JPMorgan Chase chief Jamie Dimon knew as soon as the words came out of his mouth that the joke about China could land him in hot water.
“I was just in Hong Kong, I made a joke that the Communist Party is celebrating its 100th year. So is JPMorgan. And I’ll make you a bet we last longer,” he said on Tuesday at a Boston event. Then he added: “I can’t say that in China. They probably are listening anyway.”
Dimon, no stranger to brashness, also knew the bank would have to engineer a hasty retreat. Soon, members of the firm’s government-relations team and China offices were corralled to discuss the remarks and decide whether to acknowledge them or let them lie. Some 18 hours later, when it became clear that the comments attracted global attention, Dimon issued a statement of regret.
“Hundreds of individuals, companies and organizations have apologized for hurting the feelings of the Chinese Communist Party,” said Isaac Stone Fish, founder of Strategy Risks, which specializes in corporate relationships with China. The way Dimon said that he regrets his comment “is a smarter way to do it.”
Dimon’s remarks, made during a visit to the Boston College Chief Executives Club, follow a slew of domestic and international trips as JPMorgan’s chief executive officer continues to tout a U.S. economic boom that’s also put him at the front of Wall Street’s return-to-office push. But his recent travel efforts have been somewhat problematic — the quarantine exemption he earned for his Hong Kong visit, a dispensation also afforded to actress Nicole Kidman, garnered much local criticism.
Now he’s having to downplay his Boston comments—and it’s not the first time. Dimon has a history of provocative remarks that he’s been forced to walk back. In 2018, he vowed at a philanthropy event that he could beat Donald Trump in an election because he was smarter than the president, only to put out a statement hours later saying he shouldn’t have said it.
Dimon’s brag and apology reminded another Wall Street chief executive whose firm is a big JPMorgan shareholder of Lloyd Blankfein’s joke years ago that Goldman Sachs Group was doing “God’s work.” The attempts bank bosses make to be witty take on lives of their own, said the executive, who asked for anonymity to avoid connecting his name to a mess. Dimon will also likely get through any fallout, just as Blankfein did, but the distraction will be unwelcome, the executive said.
The mea culpa underscores JPMorgan’s desire to keep cordial relations in China, where it has nearly $20 billion of exposure and has ambitions to expand further. Earlier this year, the bank won approval from Chinese regulators to fully own its China securities venture and wants to maintain its good standing in the country for further licensing requests, particularly ahead of major leadership changes in the party expected next year.
And while Dimon’s remarks have been met at least so far with silence from Chinese government officials, the country has a history of taking action against companies and individuals that appear to challenge its policies, especially on sensitive issues like the Communist Party’s legitimacy or Taiwan. UBS Group AG came under pressure to fire its chief economist in 2019, Paul Donovan, after he made a comment about a “Chinese pig” in a note about rising consumer prices. He later apologized, saying it was “innocently intended.”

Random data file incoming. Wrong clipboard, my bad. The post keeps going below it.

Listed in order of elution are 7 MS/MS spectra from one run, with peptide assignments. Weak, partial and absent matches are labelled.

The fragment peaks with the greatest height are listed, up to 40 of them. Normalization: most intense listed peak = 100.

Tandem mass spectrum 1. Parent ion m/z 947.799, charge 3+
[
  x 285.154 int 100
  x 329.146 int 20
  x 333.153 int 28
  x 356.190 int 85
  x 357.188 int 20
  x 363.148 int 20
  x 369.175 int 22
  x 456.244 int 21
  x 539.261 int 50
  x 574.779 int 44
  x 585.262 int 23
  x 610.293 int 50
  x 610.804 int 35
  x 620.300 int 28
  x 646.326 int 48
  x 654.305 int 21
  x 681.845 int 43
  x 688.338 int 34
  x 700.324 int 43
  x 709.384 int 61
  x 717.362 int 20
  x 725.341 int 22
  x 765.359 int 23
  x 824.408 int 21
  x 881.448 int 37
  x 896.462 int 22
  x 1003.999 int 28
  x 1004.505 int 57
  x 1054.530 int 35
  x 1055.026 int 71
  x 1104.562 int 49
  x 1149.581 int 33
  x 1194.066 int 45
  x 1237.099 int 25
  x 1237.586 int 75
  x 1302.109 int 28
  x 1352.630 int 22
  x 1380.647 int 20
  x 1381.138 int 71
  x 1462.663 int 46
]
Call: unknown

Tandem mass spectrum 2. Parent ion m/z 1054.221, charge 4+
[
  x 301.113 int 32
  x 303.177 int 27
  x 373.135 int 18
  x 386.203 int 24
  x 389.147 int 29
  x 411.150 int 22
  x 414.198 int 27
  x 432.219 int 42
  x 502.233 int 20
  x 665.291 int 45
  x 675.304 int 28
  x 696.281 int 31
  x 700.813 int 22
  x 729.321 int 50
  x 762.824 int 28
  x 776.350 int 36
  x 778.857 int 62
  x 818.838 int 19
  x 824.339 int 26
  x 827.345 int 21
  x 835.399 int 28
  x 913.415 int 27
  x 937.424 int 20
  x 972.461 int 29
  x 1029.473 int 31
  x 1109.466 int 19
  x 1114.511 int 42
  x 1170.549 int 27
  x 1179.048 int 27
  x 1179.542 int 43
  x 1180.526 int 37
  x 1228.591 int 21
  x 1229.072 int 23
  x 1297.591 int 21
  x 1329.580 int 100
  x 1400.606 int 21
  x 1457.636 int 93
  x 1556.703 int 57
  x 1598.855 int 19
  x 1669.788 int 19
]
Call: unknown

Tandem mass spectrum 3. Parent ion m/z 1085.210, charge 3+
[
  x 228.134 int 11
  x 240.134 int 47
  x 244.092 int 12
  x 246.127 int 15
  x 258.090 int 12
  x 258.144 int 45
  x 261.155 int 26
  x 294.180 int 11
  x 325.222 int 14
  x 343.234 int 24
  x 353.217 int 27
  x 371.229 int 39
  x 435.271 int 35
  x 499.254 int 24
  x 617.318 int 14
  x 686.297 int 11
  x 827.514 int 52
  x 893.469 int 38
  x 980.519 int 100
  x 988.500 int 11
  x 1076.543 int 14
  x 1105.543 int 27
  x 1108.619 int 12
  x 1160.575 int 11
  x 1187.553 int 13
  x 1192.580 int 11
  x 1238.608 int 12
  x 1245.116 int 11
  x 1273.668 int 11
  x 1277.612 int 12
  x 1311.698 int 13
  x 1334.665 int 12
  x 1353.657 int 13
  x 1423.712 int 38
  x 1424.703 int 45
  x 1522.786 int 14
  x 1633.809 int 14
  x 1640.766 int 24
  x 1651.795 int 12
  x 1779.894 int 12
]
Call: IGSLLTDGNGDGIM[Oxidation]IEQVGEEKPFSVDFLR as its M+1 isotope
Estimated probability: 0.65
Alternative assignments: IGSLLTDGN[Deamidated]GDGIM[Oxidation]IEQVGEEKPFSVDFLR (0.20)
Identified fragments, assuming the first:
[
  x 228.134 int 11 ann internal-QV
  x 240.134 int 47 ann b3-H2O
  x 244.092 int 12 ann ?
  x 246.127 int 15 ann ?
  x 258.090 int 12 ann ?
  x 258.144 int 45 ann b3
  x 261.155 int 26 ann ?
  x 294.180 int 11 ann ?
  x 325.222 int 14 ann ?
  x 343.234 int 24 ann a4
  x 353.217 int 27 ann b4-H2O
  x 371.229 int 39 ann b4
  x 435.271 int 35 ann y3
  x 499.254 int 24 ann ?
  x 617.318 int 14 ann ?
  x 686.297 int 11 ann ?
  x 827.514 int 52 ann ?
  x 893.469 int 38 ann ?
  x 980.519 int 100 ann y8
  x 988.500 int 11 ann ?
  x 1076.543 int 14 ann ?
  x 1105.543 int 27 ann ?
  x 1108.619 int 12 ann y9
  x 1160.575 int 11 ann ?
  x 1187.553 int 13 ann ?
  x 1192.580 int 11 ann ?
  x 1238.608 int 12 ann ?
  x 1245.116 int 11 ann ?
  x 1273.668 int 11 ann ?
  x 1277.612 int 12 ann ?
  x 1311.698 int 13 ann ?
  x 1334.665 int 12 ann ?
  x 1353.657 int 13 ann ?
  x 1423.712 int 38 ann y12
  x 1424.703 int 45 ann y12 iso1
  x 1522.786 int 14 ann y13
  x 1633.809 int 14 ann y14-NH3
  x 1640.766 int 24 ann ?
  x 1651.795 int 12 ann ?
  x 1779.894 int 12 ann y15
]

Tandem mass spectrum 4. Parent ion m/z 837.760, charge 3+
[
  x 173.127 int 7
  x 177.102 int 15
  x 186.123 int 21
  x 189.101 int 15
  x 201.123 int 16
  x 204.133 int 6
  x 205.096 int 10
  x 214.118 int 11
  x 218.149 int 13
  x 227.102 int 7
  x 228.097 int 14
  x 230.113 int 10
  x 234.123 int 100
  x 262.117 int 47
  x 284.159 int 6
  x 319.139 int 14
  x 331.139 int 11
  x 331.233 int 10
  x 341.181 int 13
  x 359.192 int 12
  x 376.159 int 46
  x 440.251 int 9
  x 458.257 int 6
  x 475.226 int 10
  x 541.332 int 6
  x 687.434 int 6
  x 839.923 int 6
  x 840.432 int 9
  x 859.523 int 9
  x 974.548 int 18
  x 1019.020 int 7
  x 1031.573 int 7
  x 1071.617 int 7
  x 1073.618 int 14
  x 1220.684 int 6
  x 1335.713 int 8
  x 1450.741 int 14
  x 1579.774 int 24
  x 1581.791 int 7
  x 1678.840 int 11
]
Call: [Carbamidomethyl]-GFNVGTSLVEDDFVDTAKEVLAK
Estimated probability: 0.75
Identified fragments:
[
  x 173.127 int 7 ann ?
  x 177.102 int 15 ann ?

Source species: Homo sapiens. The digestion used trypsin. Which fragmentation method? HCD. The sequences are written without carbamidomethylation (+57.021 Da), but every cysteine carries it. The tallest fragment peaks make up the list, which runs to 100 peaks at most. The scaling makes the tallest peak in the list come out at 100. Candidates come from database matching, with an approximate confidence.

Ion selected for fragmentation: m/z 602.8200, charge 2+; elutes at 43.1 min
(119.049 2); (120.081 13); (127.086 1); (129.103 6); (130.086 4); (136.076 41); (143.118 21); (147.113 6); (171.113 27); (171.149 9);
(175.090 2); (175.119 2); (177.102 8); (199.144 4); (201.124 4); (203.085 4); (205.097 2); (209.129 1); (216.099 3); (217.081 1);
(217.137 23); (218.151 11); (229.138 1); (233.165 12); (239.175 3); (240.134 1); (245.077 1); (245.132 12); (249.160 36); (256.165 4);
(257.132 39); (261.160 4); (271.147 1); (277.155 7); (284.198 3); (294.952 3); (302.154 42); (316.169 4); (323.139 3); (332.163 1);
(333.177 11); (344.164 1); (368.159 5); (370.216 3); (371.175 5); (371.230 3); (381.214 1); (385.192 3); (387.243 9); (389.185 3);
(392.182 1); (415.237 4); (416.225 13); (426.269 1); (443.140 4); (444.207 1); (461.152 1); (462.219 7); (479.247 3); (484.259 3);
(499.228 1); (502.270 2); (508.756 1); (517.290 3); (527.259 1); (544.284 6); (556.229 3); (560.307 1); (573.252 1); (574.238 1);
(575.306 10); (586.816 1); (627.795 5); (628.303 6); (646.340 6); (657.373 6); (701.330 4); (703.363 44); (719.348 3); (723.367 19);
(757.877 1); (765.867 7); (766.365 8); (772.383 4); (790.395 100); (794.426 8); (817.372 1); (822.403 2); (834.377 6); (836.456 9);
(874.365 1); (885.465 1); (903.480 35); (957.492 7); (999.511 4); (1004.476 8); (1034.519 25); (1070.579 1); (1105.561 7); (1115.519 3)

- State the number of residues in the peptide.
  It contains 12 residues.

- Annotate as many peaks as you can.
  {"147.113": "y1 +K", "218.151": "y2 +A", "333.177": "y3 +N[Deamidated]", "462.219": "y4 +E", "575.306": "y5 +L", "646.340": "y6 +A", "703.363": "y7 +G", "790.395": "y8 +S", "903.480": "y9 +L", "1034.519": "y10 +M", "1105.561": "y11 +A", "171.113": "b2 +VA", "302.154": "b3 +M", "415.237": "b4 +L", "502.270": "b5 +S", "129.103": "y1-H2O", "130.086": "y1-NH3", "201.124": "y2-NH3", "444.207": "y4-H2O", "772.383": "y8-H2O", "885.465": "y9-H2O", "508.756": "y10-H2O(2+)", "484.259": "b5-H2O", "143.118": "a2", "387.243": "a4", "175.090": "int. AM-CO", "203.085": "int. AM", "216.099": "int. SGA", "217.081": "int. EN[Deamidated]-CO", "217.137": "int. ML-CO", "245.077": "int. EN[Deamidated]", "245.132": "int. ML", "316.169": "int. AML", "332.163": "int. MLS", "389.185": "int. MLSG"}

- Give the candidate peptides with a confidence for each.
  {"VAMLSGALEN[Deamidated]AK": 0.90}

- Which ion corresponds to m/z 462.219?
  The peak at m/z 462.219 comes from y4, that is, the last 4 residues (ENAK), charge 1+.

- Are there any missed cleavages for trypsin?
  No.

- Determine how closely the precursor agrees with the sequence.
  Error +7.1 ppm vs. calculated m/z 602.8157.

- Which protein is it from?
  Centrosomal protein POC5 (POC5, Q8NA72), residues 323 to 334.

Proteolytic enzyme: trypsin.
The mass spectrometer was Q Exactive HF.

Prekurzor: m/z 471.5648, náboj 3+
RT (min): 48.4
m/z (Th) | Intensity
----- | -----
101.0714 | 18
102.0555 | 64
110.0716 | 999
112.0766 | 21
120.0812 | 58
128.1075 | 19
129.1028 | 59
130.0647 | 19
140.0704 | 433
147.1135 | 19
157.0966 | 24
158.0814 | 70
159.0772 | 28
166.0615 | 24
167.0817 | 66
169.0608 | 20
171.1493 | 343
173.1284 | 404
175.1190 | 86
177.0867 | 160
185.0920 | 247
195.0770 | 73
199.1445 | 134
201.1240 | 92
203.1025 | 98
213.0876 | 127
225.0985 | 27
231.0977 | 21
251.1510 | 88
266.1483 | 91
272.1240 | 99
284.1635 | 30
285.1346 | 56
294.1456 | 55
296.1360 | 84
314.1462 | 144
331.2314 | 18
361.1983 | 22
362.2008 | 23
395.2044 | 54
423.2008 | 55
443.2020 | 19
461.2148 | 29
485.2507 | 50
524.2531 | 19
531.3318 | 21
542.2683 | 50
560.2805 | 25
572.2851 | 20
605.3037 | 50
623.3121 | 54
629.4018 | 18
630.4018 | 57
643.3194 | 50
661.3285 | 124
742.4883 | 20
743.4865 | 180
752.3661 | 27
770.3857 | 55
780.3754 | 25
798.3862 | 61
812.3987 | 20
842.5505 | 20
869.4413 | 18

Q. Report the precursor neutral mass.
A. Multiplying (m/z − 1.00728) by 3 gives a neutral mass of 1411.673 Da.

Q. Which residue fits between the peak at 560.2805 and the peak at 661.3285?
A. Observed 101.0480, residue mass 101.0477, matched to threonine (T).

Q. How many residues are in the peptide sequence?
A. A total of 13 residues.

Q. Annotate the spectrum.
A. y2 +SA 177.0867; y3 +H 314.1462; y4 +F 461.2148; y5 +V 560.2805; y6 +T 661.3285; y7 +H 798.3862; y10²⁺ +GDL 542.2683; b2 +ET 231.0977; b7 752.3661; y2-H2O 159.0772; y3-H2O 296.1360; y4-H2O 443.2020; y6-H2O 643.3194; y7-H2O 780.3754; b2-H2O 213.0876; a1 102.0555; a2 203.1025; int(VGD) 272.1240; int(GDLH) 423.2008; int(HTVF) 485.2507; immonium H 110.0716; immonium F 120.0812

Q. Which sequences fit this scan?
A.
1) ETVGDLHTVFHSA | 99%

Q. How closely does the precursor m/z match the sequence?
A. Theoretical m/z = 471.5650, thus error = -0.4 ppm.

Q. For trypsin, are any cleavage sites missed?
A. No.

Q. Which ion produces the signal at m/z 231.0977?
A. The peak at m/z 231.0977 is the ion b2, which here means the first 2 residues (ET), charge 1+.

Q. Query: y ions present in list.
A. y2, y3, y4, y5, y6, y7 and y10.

Dimon’s retreat also highlights the road businesses have to tread carefully when dealing with a government sensitive to perceived slights in a country where potential profits are high. In 2019, after the Houston Rockets general manager tweeted a message of support for Hong Kong protesters, National Basketball Association Commissioner Adam Silver was criticized for trying to appease both sides in his initial response.
Last year, when facing a backlash for referring to Hong Kong and Taiwan as countries, fashion brands Coach and Versace quickly sent apologies to calm consumers and correct their websites to show their respect for “the feelings of the Chinese people” and “national sovereignty.
Still, Dimon has enjoyed plenty of goodwill in China, which he has long eyed for its huge opportunities. He’s also attuned to the risks. In his 66-page annual letter to shareholders this year, Dimon dedicated more than a page to the country, writing that over the last 40 years, China has “done a highly effective job” with economic development. But he cautioned that in the next 40 years, the country will have to confront serious issues including lack of resources, corruption and income inequality.
Dimon stopped short of calling out the CCP by name, but noted that only 100 million people in China “effectively participate” in the nation’s one-party political system, a lower participation level than any other developed nation.
“China’s recent success definitely has its leadership feeling confident,” Dimon wrote in April. “Growing middle classes almost always demand political power, which helps explain why autocratic leadership almost always falters in a larger, more complex economy.”
His comments also come as the U.S. and China continue to grapple with protracted standoffs on issues such as market access, data security and international stock listings. Wall Street has also been trying to improve relations with the country in a bid to gain access to its $54 trillion financial system.
It remains to be seen if Dimon’s comments will spark any retaliation from China, said Stone Fish, though he suspects that this may be where the debacle ends.
“Companies and individuals are waking up to the idea that what happens in China or the China space doesn’t stay in China,” he said. “It has real world implications for them and their businesses in the United States.”
—With assistance from Max Abelson, Zijia Song and Sridhar Natarajan.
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